Is it really true that three moves is the equivalent of one fire? I think I first heard that expression from my mother. Where she learned the information, I do not know. I am assuming that the damage incurred to furniture and possessions in three moves is the equivalent to one fire. However, I have a friend in Frisco whose home was struck by lightening and caught on fire. It was a large and stately home and everything was destroyed, so I guess it depends on the fire.
Speaking of fire, our fire alarm sounded briefly in the early hours of the morning. It added a whole new dimension to the word shrill. Before it quieted itself, the hair on the back of my neck was standing up. It is the worst kind of way to wake up. Actually that’s not really true. The ringing of the telephone in the middle of the night to learn of tragically sad news once you answer the phone is the worst possible way to wake up.
The fire alarm simply rousing you from a deep sleep with the unspoken message that it is time to change the battery is only an inconvenience. However the piercing sound has a way of hanging around in the resources of your brain for a very long time. So does the dread of climbing twenty plus feet on a ladder. It’s not that I have a fear of heights. I don’t. It’s just that there is a large heavy bookcase on the wall where I need to position the ladder. Can I do it without moving the bookcase? Only time will tell. So did I truthfully write that I don’t have a fear of climbing twenty plus feet on a ladder? I’m not sure.
In the course of time that I knew my parents, according to the actual record, they moved seven times. Truth be told, my folks only lived in three places that I can remember. I have no frame of reference to the other four places other than knowing they lived there following my birth.
In the course of the forty-nine years the General and I have been married, we have lived in 30 different places. It isn’t as bad as it seems. We were in Midland a little over a decade and moved six times. Not only did we never move out of the same zip code, I’m not sure we ever moved more than two miles. I guess it goes without saying, “We really liked the neighborhood.” With a track record like that, you’d wonder why we’d ever bother to hang pictures. In reality, with the exception of the last two moves, we’ve always had pictures hanging on the walls before we called it quits on the day we moved.
You’d think the General could pass for Tammy Wynette singing “My Elusive Dreams” if she wrote down her memoires. How did Tammy express it in song? “ I followed you to Texas/I followed you to Utah/We didn’t find it there, so we moved on…I know you’re tired of following My elusive dreams and schemes For they’re only fleeting things My elusive dreams”.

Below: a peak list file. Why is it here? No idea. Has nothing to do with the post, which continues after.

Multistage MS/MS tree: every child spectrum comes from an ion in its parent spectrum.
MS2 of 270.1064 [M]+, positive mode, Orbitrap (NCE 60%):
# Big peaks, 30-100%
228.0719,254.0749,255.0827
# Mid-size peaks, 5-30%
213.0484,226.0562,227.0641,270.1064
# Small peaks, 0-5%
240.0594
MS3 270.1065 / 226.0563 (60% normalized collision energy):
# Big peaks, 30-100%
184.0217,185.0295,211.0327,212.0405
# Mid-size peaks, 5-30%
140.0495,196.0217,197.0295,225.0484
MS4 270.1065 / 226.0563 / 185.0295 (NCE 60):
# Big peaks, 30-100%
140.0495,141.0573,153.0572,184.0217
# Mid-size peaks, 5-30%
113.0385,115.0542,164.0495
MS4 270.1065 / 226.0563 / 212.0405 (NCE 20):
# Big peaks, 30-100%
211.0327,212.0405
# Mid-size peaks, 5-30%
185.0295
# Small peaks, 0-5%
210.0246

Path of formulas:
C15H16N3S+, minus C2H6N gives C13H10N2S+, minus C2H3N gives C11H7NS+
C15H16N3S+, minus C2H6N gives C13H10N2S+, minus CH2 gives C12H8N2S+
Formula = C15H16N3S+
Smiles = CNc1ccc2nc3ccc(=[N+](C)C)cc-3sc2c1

I share all of that to substantiate, based on our experience, that “three moves is not the equivalent of a fire.” Our home is filled with furniture that we’ve had for a very long time. Actually my daughter would say most of our furniture is the stuff she grew up with. She’d also hasten to say that she doesn’t want any of it once we’re gone. Actually, she’d say that, but I’m not sure any of it is up for grabs. We may move another time or two before we are figuratively gone for good. In that case, we’ll still need and want the furniture.
My daughter is one of those people who knows exactly what she wants when it comes to style and traditional furniture doesn’t meet her fancy. Throw in a few brass tacks and it is: “Not No, But Absolutely Not”. She doesn’t want any of it in her home. Don’t get me wrong. I don’t have anything against contemporary furniture. If I lived on the fortieth floor of a high rise overlooking the city of Chicago, I’d want modern or contemporary furniture. By the way, modern and contemporary are not one and the same. However, both styles lean toward simple, uncluttered spaces with smooth, clean lines. I bet you didn’t know that I knew that because when it comes to furniture, I prefer antiques and traditional furniture.
It is not my intent to start a saloon type brawl, but some would say of the contemporary look that it is cold and sterile. Not me, I’d never say that! I could live comfortably in my daughter’s home, but in a perfect world, I’m more at home (wherever home is) with traditional furniture. In addition, throw in a few brass tacks and it meets my fancy.
The way I see it, my two kids will never fight over our stuff. For one thing, they were brought up not to fight. In addition, when it comes to home furnishings, Andrea doesn’t want any of our stuff. Depending on how you look at it, Craig could be a lucky guy. On the other hand, some would say he loses.
Andrea doesn’t want any of our furniture. That is particularly true of the sofa pictured with today’s blog. Okay, so we bought it new a very long time ago. Actually, we picked the fabric (you’re thinking we were smoking with Willie, but your wrong) and waited nine months for the sofa to arrive. The folks at Drexel Heritage worked really slowly on the project, but the sofa has seen more than its share of moves.
“Timeless” is the word I’d use to describe the style. “Junk” is the word my daughter would use. At any rate, we are opting to have the sofa recovered. You can’t find one like it today and the General and I like the style. We also like the brass tacks and if we ever live in a contemporary style home, we’ll add the flair of something old to something new.
All My Best!